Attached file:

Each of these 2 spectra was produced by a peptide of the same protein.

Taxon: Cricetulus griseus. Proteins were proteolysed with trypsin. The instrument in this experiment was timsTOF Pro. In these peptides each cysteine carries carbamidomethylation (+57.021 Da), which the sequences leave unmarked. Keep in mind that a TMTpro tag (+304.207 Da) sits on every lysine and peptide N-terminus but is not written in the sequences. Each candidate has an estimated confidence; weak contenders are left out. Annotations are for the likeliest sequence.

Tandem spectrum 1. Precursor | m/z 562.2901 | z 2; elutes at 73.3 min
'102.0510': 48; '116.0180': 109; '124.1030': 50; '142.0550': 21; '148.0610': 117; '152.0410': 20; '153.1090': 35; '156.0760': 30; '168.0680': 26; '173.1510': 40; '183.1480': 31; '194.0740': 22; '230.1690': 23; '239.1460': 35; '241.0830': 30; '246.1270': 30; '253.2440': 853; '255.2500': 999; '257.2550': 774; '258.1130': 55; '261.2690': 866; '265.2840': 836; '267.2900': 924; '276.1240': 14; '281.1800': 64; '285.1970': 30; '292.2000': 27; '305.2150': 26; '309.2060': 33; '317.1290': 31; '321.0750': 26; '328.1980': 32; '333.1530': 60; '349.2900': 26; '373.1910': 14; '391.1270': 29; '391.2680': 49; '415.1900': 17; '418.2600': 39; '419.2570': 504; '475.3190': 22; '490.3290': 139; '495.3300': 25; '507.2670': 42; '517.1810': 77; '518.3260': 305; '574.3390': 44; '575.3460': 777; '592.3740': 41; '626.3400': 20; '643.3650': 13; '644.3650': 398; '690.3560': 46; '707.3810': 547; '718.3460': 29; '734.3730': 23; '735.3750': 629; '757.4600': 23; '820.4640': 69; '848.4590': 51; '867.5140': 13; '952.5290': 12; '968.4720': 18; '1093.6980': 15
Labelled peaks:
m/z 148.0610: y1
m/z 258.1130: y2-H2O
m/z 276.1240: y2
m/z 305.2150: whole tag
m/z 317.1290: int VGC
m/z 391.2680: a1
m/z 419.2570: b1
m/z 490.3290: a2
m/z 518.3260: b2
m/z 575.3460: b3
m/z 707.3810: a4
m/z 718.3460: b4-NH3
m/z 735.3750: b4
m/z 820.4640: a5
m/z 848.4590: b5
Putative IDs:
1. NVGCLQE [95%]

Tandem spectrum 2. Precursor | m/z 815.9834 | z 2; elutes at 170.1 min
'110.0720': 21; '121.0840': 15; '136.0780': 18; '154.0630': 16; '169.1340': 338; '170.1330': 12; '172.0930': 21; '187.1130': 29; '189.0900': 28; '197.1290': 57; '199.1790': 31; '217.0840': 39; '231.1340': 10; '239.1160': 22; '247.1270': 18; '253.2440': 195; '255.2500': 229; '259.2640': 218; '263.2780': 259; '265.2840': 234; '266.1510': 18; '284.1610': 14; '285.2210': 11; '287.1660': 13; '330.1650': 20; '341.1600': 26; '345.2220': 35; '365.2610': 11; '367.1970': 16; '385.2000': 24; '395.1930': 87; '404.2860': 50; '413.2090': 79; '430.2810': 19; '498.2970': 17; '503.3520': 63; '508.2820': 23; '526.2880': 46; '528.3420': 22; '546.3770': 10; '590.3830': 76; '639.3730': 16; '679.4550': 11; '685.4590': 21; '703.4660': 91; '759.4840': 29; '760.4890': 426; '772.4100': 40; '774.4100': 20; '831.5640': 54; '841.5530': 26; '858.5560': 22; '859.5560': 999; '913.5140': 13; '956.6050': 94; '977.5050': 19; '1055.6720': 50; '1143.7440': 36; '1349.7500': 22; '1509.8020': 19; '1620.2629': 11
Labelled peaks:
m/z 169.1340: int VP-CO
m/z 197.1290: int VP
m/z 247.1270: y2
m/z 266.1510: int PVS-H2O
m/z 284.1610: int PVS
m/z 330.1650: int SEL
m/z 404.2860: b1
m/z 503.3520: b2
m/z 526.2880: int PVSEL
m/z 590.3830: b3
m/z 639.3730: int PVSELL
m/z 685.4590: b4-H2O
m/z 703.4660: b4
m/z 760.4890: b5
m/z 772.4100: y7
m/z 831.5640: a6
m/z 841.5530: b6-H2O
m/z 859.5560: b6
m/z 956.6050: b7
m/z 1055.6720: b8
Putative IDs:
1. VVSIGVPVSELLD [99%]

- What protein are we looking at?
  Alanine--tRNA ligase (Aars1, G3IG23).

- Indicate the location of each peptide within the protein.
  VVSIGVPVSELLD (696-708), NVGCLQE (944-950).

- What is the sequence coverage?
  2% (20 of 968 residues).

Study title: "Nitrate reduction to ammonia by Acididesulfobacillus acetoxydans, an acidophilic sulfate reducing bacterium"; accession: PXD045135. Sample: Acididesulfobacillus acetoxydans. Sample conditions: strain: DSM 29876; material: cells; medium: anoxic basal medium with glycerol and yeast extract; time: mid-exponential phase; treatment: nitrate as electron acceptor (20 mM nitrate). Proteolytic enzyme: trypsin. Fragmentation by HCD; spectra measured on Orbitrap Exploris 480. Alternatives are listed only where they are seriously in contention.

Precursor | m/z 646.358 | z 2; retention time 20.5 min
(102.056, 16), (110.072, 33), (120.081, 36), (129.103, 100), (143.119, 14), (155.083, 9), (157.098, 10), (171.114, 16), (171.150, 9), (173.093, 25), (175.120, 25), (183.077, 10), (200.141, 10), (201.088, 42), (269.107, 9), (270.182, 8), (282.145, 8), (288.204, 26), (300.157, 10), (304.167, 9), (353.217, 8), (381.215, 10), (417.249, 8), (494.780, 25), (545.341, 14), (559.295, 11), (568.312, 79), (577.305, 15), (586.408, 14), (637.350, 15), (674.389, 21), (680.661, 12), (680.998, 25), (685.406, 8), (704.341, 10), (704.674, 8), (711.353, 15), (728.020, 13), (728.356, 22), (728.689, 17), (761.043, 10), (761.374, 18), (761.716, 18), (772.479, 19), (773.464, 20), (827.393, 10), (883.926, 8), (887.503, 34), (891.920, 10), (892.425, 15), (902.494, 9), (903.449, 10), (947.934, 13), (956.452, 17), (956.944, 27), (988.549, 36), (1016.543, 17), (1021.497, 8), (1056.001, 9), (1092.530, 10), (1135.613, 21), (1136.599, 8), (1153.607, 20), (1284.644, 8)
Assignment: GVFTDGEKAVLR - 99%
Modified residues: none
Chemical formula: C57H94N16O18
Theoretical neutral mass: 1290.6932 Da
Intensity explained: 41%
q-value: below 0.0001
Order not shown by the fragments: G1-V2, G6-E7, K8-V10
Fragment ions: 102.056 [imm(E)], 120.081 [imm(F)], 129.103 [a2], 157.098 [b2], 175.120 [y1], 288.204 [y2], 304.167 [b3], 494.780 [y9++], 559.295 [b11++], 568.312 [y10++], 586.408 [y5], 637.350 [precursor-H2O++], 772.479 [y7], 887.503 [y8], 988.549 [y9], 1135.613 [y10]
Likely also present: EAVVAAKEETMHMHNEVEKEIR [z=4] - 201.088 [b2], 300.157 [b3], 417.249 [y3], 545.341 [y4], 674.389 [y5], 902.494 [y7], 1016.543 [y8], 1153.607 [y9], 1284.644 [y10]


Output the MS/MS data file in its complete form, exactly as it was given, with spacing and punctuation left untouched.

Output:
Each of these 2 spectra was produced by a peptide of the same protein.

Taxon: Cricetulus griseus. Proteins were proteolysed with trypsin. The instrument in this experiment was timsTOF Pro. In these peptides each cysteine carries carbamidomethylation (+57.021 Da), which the sequences leave unmarked. Keep in mind that a TMTpro tag (+304.207 Da) sits on every lysine and peptide N-terminus but is not written in the sequences. Each candidate has an estimated confidence; weak contenders are left out. Annotations are for the likeliest sequence.

Tandem spectrum 1. Precursor | m/z 562.2901 | z 2; elutes at 73.3 min
'102.0510': 48; '116.0180': 109; '124.1030': 50; '142.0550': 21; '148.0610': 117; '152.0410': 20; '153.1090': 35; '156.0760': 30; '168.0680': 26; '173.1510': 40; '183.1480': 31; '194.0740': 22; '230.1690': 23; '239.1460': 35; '241.0830': 30; '246.1270': 30; '253.2440': 853; '255.2500': 999; '257.2550': 774; '258.1130': 55; '261.2690': 866; '265.2840': 836; '267.2900': 924; '276.1240': 14; '281.1800': 64; '285.1970': 30; '292.2000': 27; '305.2150': 26; '309.2060': 33; '317.1290': 31; '321.0750': 26; '328.1980': 32; '333.1530': 60; '349.2900': 26; '373.1910': 14; '391.1270': 29; '391.2680': 49; '415.1900': 17; '418.2600': 39; '419.2570': 504; '475.3190': 22; '490.3290': 139; '495.3300': 25; '507.2670': 42; '517.1810': 77; '518.3260': 305; '574.3390': 44; '575.3460': 777; '592.3740': 41; '626.3400': 20; '643.3650': 13; '644.3650': 398; '690.3560': 46; '707.3810': 547; '718.3460': 29; '734.3730': 23; '735.3750': 629; '757.4600': 23; '820.4640': 69; '848.4590': 51; '867.5140': 13; '952.5290': 12; '968.4720': 18; '1093.6980': 15
Labelled peaks:
m/z 148.0610: y1
m/z 258.1130: y2-H2O
m/z 276.1240: y2
m/z 305.2150: whole tag
m/z 317.1290: int VGC
m/z 391.2680: a1
m/z 419.2570: b1
m/z 490.3290: a2
m/z 518.3260: b2
m/z 575.3460: b3
m/z 707.3810: a4
m/z 718.3460: b4-NH3
m/z 735.3750: b4
m/z 820.4640: a5
m/z 848.4590: b5
Putative IDs:
1. NVGCLQE [95%]

Tandem spectrum 2. Precursor | m/z 815.9834 | z 2; elutes at 170.1 min
'110.0720': 21; '121.0840': 15; '136.0780': 18; '154.0630': 16; '169.1340': 338; '170.1330': 12; '172.0930': 21; '187.1130': 29; '189.0900': 28; '197.1290': 57; '199.1790': 31; '217.0840': 39; '231.1340': 10; '239.1160': 22; '247.1270': 18; '253.2440': 195; '255.2500': 229; '259.2640': 218; '263.2780': 259; '265.2840': 234; '266.1510': 18; '284.1610': 14; '285.2210': 11; '287.1660': 13; '330.1650': 20; '341.1600': 26; '345.2220': 35; '365.2610': 11; '367.1970': 16; '385.2000': 24; '395.1930': 87; '404.2860': 50; '413.2090': 79; '430.2810': 19; '498.2970': 17; '503.3520': 63; '508.2820': 23; '526.2880': 46; '528.3420': 22; '546.3770': 10; '590.3830': 76; '639.3730': 16; '679.4550': 11; '685.4590': 21; '703.4660': 91; '759.4840': 29; '760.4890': 426; '772.4100': 40; '774.4100': 20; '831.5640': 54; '841.5530': 26; '858.5560': 22; '859.5560': 999; '913.5140': 13; '956.6050': 94; '977.5050': 19; '1055.6720': 50; '1143.7440': 36; '1349.7500': 22; '1509.8020': 19; '1620.2629': 11
Labelled peaks:
m/z 169.1340: int VP-CO
m/z 197.1290: int VP
m/z 247.1270: y2
m/z 266.1510: int PVS-H2O
m/z 284.1610: int PVS
m/z 330.1650: int SEL
m/z 404.2860: b1
m/z 503.3520: b2
m/z 526.2880: int PVSEL
m/z 590.3830: b3
m/z 639.3730: int PVSELL
m/z 685.4590: b4-H2O
m/z 703.4660: b4
m/z 760.4890: b5
m/z 772.4100: y7
m/z 831.5640: a6
m/z 841.5530: b6-H2O
m/z 859.5560: b6
m/z 956.6050: b7
m/z 1055.6720: b8
Putative IDs:
1. VVSIGVPVSELLD [99%]

- What protein are we looking at?
  Alanine--tRNA ligase (Aars1, G3IG23).

- Indicate the location of each peptide within the protein.
  VVSIGVPVSELLD (696-708), NVGCLQE (944-950).

- What is the sequence coverage?
  2% (20 of 968 residues).

Study title: "Nitrate reduction to ammonia by Acididesulfobacillus acetoxydans, an acidophilic sulfate reducing bacterium"; accession: PXD045135. Sample: Acididesulfobacillus acetoxydans. Sample conditions: strain: DSM 29876; material: cells; medium: anoxic basal medium with glycerol and yeast extract; time: mid-exponential phase; treatment: nitrate as electron acceptor (20 mM nitrate). Proteolytic enzyme: trypsin. Fragmentation by HCD; spectra measured on Orbitrap Exploris 480. Alternatives are listed only where they are seriously in contention.

Precursor | m/z 646.358 | z 2; retention time 20.5 min
(102.056, 16), (110.072, 33), (120.081, 36), (129.103, 100), (143.119, 14), (155.083, 9), (157.098, 10), (171.114, 16), (171.150, 9), (173.093, 25), (175.120, 25), (183.077, 10), (200.141, 10), (201.088, 42), (269.107, 9), (270.182, 8), (282.145, 8), (288.204, 26), (300.157, 10), (304.167, 9), (353.217, 8), (381.215, 10), (417.249, 8), (494.780, 25), (545.341, 14), (559.295, 11), (568.312, 79), (577.305, 15), (586.408, 14), (637.350, 15), (674.389, 21), (680.661, 12), (680.998, 25), (685.406, 8), (704.341, 10), (704.674, 8), (711.353, 15), (728.020, 13), (728.356, 22), (728.689, 17), (761.043, 10), (761.374, 18), (761.716, 18), (772.479, 19), (773.464, 20), (827.393, 10), (883.926, 8), (887.503, 34), (891.920, 10), (892.425, 15), (902.494, 9), (903.449, 10), (947.934, 13), (956.452, 17), (956.944, 27), (988.549, 36), (1016.543, 17), (1021.497, 8), (1056.001, 9), (1092.530, 10), (1135.613, 21), (1136.599, 8), (1153.607, 20), (1284.644, 8)
Assignment: GVFTDGEKAVLR - 99%
Modified residues: none
Chemical formula: C57H94N16O18
Theoretical neutral mass: 1290.6932 Da
Intensity explained: 41%
q-value: below 0.0001
Order not shown by the fragments: G1-V2, G6-E7, K8-V10
Fragment ions: 102.056 [imm(E)], 120.081 [imm(F)], 129.103 [a2], 157.098 [b2], 175.120 [y1], 288.204 [y2], 304.167 [b3], 494.780 [y9++], 559.295 [b11++], 568.312 [y10++], 586.408 [y5], 637.350 [precursor-H2O++], 772.479 [y7], 887.503 [y8], 988.549 [y9], 1135.613 [y10]
Likely also present: EAVVAAKEETMHMHNEVEKEIR [z=4] - 201.088 [b2], 300.157 [b3], 417.249 [y3], 545.341 [y4], 674.389 [y5], 902.494 [y7], 1016.543 [y8], 1153.607 [y9], 1284.644 [y10]